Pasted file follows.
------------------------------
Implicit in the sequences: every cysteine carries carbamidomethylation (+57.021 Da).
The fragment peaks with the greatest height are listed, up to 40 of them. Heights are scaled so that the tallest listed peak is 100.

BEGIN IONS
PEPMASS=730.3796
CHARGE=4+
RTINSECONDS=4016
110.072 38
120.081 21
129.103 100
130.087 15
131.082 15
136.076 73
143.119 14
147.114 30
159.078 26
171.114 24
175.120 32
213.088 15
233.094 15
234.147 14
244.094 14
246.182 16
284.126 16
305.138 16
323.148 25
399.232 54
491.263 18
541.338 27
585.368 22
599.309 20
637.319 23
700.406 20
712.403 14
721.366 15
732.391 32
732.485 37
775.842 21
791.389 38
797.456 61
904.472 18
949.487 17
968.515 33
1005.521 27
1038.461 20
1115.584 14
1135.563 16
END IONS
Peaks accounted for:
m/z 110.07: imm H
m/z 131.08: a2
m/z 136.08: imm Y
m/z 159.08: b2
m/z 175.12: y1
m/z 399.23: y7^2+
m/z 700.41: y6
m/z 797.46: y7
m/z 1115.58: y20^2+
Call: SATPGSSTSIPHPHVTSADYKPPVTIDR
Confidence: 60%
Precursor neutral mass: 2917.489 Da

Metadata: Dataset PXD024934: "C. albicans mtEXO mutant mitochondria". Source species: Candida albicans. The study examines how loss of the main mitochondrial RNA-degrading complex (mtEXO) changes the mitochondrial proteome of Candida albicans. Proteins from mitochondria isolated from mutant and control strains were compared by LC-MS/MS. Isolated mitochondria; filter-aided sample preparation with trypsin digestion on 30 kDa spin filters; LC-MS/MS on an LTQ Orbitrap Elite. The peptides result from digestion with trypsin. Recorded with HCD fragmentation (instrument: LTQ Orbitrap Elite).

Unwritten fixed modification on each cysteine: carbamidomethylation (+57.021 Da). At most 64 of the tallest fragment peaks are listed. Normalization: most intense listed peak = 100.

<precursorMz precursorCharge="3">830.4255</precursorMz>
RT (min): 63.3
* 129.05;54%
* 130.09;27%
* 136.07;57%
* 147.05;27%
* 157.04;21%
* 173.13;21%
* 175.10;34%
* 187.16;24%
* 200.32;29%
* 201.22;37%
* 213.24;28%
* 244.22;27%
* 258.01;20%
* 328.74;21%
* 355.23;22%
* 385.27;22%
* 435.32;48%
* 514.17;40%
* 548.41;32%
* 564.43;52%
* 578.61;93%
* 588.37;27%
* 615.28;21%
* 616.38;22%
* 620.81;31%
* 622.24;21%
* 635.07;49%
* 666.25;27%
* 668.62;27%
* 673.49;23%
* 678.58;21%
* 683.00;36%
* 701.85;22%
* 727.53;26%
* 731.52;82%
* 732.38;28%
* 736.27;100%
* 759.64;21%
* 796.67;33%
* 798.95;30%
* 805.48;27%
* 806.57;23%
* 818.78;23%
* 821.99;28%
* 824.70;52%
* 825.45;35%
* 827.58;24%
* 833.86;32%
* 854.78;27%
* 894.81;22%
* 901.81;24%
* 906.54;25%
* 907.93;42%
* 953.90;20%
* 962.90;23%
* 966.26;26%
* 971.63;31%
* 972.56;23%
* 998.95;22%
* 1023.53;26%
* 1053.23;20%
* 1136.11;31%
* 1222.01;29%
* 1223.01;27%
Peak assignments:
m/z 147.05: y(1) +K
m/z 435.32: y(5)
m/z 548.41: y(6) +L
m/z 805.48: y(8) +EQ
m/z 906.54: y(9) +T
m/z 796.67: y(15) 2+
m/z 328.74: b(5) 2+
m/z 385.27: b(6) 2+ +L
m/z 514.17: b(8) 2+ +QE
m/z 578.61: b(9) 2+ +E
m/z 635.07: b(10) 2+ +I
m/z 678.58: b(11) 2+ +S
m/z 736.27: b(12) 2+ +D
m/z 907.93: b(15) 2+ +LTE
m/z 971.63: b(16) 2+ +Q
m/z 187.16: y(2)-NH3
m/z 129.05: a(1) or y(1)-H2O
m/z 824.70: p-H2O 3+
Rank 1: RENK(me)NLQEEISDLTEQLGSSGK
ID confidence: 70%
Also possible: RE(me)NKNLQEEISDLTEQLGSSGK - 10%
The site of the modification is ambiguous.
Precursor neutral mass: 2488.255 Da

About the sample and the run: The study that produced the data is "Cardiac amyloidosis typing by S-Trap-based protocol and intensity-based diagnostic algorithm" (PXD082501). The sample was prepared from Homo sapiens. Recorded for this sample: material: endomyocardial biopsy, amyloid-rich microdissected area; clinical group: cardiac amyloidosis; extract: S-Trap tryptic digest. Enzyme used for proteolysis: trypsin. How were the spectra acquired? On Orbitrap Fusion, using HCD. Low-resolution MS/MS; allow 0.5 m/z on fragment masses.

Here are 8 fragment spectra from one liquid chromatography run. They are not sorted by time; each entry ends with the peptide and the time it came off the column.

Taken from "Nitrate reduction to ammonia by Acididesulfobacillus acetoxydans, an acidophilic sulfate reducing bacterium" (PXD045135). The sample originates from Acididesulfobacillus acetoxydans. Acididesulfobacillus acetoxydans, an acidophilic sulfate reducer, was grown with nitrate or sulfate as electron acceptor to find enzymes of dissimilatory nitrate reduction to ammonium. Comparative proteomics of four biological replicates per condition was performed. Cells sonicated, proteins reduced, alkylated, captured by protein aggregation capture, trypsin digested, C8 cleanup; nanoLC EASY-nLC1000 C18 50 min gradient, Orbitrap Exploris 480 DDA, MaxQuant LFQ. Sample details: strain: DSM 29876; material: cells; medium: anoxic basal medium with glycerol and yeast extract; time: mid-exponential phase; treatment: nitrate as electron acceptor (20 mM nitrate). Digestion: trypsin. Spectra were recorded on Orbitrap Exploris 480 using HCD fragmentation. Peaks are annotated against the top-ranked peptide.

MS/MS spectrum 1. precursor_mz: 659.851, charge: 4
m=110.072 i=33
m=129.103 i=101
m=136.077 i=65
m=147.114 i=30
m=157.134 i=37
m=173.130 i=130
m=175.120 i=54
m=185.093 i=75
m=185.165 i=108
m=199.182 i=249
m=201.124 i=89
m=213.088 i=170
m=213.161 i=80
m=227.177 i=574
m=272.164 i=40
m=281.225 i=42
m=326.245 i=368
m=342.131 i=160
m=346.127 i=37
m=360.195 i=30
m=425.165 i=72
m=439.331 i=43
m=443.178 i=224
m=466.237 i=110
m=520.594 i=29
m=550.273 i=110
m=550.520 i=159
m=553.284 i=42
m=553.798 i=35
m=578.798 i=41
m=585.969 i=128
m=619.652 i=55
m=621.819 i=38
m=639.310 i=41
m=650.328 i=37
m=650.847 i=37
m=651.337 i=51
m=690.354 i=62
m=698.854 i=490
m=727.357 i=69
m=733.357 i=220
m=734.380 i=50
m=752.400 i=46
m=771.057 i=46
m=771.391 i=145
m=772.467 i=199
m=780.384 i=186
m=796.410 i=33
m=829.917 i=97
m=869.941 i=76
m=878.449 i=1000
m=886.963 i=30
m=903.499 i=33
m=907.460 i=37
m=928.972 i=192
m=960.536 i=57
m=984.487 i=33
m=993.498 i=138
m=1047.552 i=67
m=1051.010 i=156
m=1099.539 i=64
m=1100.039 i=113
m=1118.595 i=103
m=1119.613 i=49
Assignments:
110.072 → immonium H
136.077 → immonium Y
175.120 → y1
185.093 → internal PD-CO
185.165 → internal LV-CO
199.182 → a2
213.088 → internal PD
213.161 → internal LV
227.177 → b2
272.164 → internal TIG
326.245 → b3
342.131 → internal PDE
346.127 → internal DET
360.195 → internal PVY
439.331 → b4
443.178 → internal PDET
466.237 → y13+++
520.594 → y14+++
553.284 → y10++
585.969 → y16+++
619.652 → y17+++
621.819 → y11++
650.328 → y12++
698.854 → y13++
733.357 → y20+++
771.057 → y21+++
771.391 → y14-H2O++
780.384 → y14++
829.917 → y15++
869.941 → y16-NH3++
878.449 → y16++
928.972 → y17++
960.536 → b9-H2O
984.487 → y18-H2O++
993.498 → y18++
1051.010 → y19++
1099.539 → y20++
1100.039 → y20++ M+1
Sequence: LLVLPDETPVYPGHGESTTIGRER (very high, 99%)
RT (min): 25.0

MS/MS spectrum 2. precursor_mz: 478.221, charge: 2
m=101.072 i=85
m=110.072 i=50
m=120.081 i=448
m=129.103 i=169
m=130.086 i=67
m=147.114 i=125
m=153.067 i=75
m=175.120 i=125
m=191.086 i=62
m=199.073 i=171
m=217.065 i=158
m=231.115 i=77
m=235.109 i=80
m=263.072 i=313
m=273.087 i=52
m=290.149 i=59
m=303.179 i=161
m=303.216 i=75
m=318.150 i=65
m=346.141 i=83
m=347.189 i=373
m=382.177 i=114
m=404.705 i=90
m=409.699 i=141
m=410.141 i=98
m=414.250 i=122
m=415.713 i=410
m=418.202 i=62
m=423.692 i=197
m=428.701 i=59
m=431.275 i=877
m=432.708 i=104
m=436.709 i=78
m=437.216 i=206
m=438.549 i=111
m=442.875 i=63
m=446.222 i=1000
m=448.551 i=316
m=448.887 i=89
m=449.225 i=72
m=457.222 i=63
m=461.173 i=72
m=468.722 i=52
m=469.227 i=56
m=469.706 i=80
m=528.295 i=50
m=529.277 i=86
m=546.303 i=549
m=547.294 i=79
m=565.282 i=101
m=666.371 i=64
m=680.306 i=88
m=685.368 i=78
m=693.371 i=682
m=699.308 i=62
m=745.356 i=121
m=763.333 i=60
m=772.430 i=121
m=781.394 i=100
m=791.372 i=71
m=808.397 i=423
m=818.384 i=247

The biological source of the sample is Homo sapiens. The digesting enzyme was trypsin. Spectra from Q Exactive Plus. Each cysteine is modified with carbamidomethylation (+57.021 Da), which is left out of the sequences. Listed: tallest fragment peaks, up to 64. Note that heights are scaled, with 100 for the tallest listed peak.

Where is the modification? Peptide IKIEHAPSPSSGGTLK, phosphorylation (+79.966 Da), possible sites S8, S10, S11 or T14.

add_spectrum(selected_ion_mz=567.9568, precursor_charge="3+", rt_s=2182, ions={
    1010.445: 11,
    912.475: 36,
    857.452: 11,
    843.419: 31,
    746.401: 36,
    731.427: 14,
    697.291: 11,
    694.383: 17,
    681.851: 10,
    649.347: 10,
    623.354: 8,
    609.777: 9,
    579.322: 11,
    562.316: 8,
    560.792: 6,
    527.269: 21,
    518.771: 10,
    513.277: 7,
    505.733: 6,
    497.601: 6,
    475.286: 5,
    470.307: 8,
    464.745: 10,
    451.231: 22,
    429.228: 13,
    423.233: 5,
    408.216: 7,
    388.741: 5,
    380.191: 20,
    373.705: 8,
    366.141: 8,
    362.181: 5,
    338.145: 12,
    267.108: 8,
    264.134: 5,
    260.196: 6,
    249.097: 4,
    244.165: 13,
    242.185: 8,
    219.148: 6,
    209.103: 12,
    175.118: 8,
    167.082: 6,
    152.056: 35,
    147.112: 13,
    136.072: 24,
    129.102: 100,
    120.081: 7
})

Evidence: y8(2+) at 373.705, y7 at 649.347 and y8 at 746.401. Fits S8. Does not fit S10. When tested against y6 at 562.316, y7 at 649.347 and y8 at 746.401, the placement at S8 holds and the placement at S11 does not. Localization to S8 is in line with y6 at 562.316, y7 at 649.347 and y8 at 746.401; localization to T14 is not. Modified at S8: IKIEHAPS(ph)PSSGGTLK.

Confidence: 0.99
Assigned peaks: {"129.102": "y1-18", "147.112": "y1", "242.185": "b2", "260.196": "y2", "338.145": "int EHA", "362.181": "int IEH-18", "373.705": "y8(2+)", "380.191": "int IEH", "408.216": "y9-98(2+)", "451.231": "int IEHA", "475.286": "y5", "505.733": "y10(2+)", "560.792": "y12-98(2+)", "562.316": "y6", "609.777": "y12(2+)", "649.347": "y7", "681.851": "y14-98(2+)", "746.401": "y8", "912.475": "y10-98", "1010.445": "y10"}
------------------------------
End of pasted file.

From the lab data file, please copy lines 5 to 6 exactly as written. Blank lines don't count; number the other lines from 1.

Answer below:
CHARGE=4+
RTINSECONDS=4016